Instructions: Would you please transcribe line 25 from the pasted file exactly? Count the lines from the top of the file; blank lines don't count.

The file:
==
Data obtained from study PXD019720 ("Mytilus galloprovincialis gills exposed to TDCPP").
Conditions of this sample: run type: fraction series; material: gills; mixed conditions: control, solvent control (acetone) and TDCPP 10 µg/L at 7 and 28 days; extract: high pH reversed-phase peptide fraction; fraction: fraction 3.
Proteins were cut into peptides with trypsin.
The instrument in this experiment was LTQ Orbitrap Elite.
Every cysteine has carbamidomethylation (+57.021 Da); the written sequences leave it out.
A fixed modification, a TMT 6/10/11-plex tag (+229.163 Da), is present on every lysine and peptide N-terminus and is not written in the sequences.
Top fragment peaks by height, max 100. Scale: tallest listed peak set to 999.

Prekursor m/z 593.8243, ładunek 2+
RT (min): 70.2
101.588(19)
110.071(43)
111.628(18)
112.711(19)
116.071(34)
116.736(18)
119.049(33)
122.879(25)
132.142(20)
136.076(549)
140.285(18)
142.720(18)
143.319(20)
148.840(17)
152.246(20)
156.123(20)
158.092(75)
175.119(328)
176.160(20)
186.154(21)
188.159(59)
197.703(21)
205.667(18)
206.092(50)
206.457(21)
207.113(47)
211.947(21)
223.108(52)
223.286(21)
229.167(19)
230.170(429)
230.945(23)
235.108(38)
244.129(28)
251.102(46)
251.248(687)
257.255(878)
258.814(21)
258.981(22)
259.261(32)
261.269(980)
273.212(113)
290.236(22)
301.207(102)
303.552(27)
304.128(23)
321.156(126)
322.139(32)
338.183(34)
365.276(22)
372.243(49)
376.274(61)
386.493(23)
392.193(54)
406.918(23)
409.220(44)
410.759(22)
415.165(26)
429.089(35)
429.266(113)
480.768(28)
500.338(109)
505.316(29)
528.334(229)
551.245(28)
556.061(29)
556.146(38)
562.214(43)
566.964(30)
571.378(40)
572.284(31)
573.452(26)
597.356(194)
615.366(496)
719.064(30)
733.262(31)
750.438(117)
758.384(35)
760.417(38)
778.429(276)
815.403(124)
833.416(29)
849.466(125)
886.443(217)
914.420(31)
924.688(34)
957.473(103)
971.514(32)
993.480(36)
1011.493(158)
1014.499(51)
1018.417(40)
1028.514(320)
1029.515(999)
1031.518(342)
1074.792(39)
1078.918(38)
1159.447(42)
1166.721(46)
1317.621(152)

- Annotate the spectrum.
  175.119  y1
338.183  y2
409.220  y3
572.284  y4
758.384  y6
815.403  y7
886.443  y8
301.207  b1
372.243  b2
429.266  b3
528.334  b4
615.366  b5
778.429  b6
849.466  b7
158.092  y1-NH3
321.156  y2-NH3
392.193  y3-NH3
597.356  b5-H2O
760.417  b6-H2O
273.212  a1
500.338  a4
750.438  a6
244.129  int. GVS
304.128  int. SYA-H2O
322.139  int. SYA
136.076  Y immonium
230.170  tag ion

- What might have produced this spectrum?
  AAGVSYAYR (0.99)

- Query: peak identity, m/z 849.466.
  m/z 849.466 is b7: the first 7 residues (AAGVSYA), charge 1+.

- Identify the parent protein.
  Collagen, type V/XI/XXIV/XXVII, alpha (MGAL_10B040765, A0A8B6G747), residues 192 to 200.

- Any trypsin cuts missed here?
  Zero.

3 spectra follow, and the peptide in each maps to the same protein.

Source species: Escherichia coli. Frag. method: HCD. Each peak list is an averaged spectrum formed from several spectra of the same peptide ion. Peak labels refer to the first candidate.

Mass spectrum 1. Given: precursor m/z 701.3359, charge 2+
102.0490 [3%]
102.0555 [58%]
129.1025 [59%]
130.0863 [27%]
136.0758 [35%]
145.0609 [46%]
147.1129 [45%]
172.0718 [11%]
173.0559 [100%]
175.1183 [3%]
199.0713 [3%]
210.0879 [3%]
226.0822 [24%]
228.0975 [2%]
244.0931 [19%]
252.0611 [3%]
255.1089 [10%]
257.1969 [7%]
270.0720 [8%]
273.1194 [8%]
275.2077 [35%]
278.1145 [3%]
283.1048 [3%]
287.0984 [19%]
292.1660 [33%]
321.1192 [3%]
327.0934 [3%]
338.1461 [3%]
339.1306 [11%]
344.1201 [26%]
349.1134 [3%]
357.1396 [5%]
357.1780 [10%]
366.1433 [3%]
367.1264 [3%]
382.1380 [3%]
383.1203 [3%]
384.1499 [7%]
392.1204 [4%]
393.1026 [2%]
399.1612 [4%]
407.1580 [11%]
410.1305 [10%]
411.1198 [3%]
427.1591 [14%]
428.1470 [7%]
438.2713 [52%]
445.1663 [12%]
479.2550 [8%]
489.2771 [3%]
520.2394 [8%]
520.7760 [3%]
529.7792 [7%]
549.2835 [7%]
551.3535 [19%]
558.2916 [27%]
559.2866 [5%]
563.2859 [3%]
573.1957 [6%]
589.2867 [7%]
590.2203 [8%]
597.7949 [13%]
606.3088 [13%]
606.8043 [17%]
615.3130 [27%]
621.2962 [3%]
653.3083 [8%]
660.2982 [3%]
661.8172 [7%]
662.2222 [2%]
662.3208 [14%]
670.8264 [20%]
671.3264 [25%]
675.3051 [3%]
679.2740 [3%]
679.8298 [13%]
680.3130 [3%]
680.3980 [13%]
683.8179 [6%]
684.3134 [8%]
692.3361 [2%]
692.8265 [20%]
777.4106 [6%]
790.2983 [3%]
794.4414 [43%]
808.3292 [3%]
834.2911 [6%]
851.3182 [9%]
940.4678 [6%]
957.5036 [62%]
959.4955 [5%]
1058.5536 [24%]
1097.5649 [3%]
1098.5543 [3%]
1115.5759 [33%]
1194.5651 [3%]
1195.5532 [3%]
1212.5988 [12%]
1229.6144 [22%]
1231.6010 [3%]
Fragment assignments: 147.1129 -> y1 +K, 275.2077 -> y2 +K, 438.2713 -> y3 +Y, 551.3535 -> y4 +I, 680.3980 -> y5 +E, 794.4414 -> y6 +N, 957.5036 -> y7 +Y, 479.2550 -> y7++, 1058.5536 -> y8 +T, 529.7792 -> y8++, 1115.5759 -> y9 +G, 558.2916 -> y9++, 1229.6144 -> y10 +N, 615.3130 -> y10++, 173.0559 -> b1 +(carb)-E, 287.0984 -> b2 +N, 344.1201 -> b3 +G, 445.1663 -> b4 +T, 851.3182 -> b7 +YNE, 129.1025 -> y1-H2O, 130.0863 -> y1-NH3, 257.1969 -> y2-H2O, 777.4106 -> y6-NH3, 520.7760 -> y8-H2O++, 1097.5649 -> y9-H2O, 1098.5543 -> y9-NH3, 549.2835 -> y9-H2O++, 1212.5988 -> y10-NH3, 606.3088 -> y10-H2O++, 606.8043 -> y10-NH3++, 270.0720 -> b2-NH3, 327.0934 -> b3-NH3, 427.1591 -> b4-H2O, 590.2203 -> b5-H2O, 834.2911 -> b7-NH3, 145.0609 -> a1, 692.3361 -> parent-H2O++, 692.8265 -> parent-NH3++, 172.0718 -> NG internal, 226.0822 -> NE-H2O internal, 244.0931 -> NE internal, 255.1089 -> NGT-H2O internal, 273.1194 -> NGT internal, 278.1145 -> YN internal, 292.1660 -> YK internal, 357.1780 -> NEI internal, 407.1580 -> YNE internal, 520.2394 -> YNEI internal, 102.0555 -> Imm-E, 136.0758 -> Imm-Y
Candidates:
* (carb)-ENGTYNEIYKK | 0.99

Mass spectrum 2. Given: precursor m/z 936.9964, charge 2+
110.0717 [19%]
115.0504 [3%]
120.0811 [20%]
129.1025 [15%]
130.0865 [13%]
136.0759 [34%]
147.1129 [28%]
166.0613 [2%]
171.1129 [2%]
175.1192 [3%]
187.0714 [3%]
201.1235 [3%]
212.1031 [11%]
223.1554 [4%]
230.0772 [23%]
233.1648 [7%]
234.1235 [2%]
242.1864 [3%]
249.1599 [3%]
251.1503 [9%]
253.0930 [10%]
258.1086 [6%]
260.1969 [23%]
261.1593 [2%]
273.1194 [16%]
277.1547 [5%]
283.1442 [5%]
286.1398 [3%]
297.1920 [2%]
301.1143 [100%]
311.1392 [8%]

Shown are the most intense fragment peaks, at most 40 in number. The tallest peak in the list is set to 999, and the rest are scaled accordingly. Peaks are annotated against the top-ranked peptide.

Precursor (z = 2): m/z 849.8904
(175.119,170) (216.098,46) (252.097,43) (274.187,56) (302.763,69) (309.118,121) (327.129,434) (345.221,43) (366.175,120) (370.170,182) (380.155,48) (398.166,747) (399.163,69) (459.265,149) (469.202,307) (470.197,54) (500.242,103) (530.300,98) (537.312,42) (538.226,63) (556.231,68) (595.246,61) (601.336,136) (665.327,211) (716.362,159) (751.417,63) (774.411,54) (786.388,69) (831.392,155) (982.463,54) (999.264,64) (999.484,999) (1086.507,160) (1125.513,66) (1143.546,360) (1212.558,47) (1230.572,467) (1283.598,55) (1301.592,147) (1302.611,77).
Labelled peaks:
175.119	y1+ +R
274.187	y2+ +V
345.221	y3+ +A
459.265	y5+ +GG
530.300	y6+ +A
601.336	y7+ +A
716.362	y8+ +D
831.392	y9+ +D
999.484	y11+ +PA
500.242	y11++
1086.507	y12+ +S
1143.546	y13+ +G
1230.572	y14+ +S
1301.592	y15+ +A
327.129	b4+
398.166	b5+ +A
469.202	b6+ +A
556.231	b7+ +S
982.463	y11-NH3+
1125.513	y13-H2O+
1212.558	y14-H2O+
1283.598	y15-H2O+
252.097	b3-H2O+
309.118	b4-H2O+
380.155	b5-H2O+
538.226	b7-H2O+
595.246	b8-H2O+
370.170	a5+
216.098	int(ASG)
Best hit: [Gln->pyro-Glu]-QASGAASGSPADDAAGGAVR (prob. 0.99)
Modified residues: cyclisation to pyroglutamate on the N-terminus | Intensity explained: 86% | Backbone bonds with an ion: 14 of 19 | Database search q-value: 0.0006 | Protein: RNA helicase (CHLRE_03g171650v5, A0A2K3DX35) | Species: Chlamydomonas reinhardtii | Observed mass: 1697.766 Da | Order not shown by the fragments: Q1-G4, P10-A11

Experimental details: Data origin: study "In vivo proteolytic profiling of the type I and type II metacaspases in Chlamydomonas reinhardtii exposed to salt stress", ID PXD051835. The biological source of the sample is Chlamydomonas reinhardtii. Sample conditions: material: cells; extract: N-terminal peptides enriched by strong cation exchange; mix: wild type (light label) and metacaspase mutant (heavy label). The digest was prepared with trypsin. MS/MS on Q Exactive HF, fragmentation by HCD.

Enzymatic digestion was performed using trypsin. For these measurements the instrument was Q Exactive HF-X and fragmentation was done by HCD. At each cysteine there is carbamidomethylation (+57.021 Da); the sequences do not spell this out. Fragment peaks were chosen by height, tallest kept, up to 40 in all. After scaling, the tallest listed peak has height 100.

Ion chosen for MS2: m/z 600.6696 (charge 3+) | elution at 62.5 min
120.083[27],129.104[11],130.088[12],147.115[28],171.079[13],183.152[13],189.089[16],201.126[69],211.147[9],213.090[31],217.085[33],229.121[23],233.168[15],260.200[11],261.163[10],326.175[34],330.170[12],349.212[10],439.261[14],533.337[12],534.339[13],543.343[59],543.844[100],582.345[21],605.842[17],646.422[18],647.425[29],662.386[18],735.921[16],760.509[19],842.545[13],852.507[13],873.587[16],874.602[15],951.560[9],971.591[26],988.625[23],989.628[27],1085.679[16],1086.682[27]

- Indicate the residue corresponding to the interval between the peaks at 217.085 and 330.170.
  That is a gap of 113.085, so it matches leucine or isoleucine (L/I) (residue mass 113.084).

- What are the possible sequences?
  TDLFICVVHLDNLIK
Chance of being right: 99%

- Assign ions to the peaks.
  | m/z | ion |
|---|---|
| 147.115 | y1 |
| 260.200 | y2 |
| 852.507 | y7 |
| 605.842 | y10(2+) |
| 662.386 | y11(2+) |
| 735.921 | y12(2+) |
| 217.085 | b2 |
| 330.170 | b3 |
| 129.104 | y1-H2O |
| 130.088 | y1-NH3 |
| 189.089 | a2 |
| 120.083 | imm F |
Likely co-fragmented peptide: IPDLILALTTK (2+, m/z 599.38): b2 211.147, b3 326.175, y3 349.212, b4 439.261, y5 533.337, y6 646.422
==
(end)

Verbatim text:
156.123(20)